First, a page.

3. Explain why elements from group 1 are more reactive than elements from group 2 on the periodic table (Hint: Think about the 'ionisation energy').

You should also be able to indicate where metals, non-metals and metalloids are found on the periodic table. If you do not recall where these lie, then refer to classification of matter.

By now you should have an appreciation of what the periodic table can tell us. The periodic table does not just list the elements, but tells chemists what the properties of elements are, how the elements will combine and many other useful facts. The periodic table is truly an amazing resource. Into one simple table, chemists have packed so many facts and data that can easily be seen with a glance. The periodic table is a crucial part of chemistry and you should never go to science class without it.

The following presentation provides a summary of the periodic table

Figure 6

Summary

  • Elements are arranged in periods and groups on the periodic table. The elements are arranged according to increasing atomic number.
  • A group is a column on the periodic table containing elements with similar properties. A period is a row on the periodic table.
  • The groups on the periodic table are labeled from 1 to 8. The first group is known as the alkali metals, the second group is known as the alkali earth metals, the seventh group is known as the halogens and the eighth group is known as the noble gases. Each group has the same properties.
  • Several trends such as ionisation energy and atomic diameter can be seen across the periods of the periodic table
  • An ion is a charged atom. A cation is a positively charged ion and an anion is a negatively charged ion.
  • When forming an ion, an atom will lose or gain the number of electrons that will make its valence energy level full.
  • An element's ionisation energy is the energy that is needed to remove one electron from an atom.
  • Ionisation energy increases across a period in the periodic table.
  • Ionisation energy decreases down a group in the periodic table.

End of chapter exercises

  1. For the following questions state whether they are true or false. If they are false, correct the statement.
    1. The group 1 elements are sometimes known as the alkali earth metals.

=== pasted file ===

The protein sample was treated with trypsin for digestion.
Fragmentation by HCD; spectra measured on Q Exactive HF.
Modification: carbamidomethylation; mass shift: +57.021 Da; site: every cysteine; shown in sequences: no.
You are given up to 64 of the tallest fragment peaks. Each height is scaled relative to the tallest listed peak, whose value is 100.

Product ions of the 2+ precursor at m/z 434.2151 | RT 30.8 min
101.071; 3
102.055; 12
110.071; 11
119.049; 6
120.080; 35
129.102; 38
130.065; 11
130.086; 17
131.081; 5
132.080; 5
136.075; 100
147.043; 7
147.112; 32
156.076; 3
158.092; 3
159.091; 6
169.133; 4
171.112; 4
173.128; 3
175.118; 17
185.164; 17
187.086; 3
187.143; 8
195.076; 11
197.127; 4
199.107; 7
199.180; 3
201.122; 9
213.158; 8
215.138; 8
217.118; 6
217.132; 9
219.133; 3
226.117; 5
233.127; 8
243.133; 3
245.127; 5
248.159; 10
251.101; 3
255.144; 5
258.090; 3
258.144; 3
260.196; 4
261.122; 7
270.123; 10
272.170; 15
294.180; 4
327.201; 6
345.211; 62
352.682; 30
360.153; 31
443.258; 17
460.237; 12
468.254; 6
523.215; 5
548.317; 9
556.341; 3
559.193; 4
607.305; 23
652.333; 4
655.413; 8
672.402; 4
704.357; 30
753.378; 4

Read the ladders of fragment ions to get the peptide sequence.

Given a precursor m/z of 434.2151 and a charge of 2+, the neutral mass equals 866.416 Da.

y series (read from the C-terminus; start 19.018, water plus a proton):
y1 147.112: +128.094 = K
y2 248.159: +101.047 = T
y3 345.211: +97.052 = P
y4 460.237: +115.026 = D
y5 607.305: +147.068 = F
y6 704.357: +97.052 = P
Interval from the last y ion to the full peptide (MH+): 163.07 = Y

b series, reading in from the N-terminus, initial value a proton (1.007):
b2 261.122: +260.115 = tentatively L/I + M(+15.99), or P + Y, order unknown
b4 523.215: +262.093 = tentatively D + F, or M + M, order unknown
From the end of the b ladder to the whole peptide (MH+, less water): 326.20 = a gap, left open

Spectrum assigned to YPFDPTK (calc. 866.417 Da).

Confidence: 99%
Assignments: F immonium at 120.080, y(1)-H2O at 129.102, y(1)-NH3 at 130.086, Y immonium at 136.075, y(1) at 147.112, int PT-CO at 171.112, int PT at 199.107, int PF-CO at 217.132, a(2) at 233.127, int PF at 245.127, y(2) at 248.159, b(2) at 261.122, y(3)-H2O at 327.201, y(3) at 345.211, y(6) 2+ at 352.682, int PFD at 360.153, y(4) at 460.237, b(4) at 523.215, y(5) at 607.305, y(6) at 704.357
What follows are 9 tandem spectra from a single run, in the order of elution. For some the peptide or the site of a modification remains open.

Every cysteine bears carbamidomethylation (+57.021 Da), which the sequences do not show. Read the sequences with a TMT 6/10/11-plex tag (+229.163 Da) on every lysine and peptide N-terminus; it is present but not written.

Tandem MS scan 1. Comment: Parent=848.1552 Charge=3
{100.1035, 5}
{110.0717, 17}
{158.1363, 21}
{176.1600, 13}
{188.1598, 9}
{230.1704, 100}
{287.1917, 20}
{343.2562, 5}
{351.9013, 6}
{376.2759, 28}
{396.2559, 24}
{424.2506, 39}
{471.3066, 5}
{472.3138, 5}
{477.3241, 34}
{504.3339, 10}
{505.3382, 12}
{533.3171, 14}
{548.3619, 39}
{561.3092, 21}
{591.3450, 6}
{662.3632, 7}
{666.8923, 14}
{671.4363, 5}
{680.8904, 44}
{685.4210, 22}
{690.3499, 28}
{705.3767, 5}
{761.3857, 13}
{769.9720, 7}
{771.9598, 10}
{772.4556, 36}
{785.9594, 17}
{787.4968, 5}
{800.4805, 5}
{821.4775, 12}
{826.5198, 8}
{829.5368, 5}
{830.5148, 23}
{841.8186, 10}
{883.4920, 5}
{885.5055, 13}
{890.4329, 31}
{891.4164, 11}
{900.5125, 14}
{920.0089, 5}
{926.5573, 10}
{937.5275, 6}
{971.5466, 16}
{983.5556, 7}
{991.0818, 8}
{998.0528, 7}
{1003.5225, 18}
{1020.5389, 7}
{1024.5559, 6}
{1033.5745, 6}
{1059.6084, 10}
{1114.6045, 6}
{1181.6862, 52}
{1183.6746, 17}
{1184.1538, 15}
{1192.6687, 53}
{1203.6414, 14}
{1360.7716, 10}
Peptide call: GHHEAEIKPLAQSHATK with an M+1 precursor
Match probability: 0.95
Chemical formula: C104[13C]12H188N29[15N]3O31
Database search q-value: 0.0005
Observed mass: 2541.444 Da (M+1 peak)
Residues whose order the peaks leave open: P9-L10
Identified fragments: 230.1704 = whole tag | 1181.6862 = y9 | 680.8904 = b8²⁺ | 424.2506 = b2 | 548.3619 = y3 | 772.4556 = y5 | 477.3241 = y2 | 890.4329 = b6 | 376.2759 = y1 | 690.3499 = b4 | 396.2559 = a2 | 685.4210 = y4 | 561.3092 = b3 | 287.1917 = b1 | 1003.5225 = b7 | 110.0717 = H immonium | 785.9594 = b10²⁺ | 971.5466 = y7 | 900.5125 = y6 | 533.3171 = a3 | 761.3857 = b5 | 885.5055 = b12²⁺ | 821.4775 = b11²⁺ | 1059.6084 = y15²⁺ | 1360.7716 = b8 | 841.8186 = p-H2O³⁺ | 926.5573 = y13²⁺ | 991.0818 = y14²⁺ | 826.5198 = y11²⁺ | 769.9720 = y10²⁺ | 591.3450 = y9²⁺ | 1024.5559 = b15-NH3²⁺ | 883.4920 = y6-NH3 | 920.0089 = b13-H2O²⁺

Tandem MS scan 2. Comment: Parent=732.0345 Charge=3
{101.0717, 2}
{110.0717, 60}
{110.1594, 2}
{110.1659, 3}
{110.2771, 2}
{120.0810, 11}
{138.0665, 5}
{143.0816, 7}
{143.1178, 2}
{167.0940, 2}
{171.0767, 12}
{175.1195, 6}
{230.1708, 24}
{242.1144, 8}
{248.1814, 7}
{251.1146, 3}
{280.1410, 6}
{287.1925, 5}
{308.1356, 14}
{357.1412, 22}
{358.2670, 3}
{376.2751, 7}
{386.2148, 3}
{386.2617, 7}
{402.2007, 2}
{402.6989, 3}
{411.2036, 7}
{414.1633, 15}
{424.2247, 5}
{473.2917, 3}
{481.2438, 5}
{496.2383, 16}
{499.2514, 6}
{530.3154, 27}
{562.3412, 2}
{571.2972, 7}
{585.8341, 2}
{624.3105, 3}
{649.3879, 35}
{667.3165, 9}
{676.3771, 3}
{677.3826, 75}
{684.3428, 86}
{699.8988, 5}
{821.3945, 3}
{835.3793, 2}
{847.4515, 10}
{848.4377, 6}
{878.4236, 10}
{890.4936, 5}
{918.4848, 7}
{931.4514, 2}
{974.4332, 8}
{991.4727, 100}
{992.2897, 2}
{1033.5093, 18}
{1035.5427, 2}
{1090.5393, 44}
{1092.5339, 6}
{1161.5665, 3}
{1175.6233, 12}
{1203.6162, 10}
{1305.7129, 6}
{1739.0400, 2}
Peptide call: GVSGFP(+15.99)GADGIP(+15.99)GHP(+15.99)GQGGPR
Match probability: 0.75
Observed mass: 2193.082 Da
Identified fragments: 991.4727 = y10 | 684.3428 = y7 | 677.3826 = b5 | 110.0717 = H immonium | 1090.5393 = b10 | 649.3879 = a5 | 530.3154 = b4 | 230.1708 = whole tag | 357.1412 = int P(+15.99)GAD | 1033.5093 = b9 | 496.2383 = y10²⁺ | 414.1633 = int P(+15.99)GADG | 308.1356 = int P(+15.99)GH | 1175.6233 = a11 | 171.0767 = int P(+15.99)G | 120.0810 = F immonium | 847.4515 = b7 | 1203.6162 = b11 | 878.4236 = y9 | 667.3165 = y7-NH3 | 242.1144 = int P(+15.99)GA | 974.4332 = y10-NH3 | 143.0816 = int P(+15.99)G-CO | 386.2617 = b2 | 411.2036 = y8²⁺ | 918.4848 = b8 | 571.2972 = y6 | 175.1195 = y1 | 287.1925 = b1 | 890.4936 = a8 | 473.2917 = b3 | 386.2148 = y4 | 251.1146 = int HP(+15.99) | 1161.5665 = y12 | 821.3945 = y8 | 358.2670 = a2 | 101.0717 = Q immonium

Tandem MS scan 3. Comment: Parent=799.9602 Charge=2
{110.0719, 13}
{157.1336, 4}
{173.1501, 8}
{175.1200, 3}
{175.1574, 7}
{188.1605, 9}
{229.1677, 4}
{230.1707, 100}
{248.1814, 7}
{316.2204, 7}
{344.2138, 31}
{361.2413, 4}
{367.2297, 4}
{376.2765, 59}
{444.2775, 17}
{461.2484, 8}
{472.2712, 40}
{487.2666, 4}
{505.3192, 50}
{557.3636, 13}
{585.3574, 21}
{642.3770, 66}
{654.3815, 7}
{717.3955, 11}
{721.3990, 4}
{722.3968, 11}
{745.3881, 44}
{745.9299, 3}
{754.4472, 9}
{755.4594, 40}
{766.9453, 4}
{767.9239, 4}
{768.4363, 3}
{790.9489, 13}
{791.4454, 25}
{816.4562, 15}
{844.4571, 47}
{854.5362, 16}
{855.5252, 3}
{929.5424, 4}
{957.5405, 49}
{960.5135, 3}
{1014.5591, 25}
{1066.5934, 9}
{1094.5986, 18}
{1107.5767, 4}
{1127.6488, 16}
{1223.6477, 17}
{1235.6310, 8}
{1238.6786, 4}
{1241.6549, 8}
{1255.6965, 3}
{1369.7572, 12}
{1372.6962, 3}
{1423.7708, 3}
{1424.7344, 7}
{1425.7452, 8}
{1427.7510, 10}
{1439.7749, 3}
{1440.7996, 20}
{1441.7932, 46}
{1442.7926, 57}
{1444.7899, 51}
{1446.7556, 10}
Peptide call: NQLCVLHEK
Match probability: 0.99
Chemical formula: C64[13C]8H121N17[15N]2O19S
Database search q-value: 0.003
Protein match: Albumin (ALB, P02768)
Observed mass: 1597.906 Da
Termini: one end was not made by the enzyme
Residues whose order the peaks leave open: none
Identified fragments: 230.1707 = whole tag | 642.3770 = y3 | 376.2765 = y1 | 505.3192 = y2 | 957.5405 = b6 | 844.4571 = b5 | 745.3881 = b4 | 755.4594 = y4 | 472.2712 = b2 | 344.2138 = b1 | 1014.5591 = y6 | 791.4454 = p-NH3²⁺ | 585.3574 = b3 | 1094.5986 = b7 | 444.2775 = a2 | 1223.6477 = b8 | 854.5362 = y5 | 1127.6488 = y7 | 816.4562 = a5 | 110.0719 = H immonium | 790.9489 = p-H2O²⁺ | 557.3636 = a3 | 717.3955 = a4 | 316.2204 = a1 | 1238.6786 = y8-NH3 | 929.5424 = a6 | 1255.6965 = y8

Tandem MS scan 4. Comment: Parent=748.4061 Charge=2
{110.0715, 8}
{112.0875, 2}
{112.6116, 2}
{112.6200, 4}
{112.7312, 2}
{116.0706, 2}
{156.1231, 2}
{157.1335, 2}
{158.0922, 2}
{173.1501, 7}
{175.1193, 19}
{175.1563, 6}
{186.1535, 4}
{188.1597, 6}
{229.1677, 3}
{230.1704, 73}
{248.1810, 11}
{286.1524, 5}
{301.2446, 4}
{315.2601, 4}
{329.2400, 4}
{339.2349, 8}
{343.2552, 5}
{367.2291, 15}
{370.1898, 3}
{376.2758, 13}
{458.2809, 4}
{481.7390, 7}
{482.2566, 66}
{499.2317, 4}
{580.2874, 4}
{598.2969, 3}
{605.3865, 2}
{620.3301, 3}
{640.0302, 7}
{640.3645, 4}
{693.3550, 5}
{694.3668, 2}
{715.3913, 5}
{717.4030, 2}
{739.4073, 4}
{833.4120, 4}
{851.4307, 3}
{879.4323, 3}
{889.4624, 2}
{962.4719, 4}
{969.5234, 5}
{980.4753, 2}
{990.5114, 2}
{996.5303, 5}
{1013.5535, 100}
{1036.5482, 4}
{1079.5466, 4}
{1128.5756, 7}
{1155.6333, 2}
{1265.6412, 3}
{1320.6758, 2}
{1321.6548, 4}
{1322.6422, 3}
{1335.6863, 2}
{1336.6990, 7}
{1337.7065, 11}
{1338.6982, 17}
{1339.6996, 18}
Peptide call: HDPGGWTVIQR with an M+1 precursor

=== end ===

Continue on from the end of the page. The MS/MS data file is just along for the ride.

2. The group 2 elements tend to lose 2 electrons to form cations.
    3. The group 8 elements are known as the noble gases.
    4. Group 7 elements are very unreactive.
    5. The transition elements are found between groups 3 and 4.
    Click here for the solution
  2. Give one word or term for each of the following:
    1. A positive ion
    2. The energy that is needed to remove one electron from an atom
    3. A horizontal row on the periodic table
    4. A very reactive group of elements that is missing just one electron from their outer shells.
    Click here for the solution
  3. For each of the following elements give the ion that will be formed:
    1. sodium
    2. bromine
    3. magnesium
    4. oxygen
    Click here for the solution
  4. The following table shows the first ionisation energies for the elements of period 1 and 2.
    Table 3
    PeriodElementFirst ionisation energy (kJ.mol-1kJ.mol-1)
    1HH1312
     HeHe2372
     LiLi520
     BeBe899
     BB801
     CC1086
    2NN1402
     OO1314
     FF1681
     NeNe2081
    1. What is the meaning of the term first ionisation energy?
    2. Identify the pattern of first ionisation energies in a period.
    3. Which TWO elements exert the strongest attractive forces on their electrons? Use the data in the table to give a reason for your answer.
    4. Draw Aufbau diagrams for the TWO elements you listed in the previous question and explain why these elements are so stable.
    5. It is safer to use helium gas than hydrogen gas in balloons. Which property of helium makes it a safer option?
    6. 'Group 1 elements readily form positive ions'. Is this statement correct? Explain your answer by referring to the table.
    Click here for the solution